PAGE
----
Fruits and vegetables are an important part of an overall healthy eating plan because they’re typically high in vitamins, minerals, and fiber and low in calories and saturated fat. Most fruits and vegetables also have no or little sodium.
Fruits and vegetables are a key part of an overall healthy eating plan. They’re also delicious, colorful, versatile, convenient, affordable and fun. This guide includes great tips, resources and recipes to help you add color with heart-healthy fruits and vegetables.
You can easily add color to every meal and snack. Try some of these practical tips (provided by heart.org) that don’t require a lot of changes to the way your family eats:
• Pack portable, easy-to-eat fruits and veggies in your work or school bag, and avoid vending machine temptations.
• Add frozen peas or broccoli to rice when it’s almost done cooking.
• Add extra veggies to soups and stews.
• Have a meatless meal once a week. Think vegetable lasagna, Portobello mushroom “burgers” or grilled veggie kabobs.
• Fill out a sandwich with fruits and veggies. Try sliced or shredded vegetables like beets, carrots, celery, cucumbers, onions, peppers, radishes, tomatoes and zucchini and/or sliced fruits like apple, avocado and pear.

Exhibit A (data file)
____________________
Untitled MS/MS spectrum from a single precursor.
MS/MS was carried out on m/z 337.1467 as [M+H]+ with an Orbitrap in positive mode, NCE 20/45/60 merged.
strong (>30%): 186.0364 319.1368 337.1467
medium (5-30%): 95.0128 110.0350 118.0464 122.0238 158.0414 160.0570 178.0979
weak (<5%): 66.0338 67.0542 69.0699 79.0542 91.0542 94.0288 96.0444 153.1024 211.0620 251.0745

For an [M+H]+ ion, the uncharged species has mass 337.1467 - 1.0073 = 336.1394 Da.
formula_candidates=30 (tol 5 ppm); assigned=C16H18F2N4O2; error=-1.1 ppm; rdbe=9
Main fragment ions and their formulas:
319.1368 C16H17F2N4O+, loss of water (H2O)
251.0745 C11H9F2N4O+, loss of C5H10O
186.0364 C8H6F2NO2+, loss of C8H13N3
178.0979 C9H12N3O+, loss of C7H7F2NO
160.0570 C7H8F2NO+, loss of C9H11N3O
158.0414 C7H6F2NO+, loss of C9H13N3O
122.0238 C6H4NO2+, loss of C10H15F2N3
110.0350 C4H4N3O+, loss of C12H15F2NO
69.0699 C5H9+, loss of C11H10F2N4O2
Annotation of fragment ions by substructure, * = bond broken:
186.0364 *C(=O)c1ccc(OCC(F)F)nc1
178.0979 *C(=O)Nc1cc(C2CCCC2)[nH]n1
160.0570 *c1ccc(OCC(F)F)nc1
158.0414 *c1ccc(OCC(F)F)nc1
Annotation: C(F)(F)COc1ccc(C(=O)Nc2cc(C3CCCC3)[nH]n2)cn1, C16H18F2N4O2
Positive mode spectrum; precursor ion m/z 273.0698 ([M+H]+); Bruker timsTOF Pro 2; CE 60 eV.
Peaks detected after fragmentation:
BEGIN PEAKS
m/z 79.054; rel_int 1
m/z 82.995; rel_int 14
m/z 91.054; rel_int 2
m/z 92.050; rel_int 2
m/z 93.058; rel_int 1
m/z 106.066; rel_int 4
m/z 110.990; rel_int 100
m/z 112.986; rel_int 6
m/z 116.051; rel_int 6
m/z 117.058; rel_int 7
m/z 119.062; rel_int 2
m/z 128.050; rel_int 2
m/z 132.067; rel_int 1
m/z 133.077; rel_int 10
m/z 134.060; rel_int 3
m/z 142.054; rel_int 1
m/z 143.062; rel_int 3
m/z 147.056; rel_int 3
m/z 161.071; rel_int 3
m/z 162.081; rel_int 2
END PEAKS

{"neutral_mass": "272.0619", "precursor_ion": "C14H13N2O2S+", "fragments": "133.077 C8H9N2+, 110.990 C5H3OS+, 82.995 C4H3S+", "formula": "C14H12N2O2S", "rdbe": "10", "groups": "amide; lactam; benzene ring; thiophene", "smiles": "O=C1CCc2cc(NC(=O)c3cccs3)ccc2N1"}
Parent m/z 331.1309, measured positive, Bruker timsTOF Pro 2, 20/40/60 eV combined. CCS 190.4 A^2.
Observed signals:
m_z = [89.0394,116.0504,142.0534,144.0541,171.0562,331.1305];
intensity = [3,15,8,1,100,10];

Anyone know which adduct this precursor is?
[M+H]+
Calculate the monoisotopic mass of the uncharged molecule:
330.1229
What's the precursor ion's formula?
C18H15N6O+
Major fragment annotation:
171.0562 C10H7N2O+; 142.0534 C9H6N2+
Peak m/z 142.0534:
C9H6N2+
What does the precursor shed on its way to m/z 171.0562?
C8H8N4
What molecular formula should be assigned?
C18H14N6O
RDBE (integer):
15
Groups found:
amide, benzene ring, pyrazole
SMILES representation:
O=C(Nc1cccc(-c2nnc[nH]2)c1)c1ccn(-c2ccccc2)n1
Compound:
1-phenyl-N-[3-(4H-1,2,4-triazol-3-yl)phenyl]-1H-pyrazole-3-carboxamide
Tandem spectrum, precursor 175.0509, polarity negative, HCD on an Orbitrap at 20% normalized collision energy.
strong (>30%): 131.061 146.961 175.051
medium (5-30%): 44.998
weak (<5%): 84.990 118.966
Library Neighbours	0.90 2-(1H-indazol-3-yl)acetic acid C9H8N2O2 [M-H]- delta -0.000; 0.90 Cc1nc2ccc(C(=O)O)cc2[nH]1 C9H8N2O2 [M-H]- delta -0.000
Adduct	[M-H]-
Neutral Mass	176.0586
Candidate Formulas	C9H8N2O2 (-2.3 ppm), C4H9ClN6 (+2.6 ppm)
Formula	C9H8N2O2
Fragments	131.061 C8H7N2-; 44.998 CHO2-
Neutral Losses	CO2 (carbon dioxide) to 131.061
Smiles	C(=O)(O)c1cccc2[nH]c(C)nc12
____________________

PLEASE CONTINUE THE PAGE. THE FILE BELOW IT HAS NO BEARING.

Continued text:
• Keep frozen and canned fruits and vegetables on hand for when you need to throw together a meal in a hurry. Compare food labels and choose items without sauces and too much sodium.
• Work fruits and vegetables into your family’s favorite dishes.
• Make adding fruits and veggies to meals a snap by cutting them up and keeping them in the fridge. They’ll also be handy for snacking!
• When eating out, ask if you can substitute a fruit cup or side salad for fries and other less-healthy sides.
• Top yogurt, oatmeal and cereal with berries or sliced fruit.
• Keep a bowl of whole fruit handy on the desk, table or countertop.
Eating enough fruits and veggies doesn’t have to be a complicated process. Heart.org put together a great infographic on what a serving looks like:
Fun and Easy Recipes: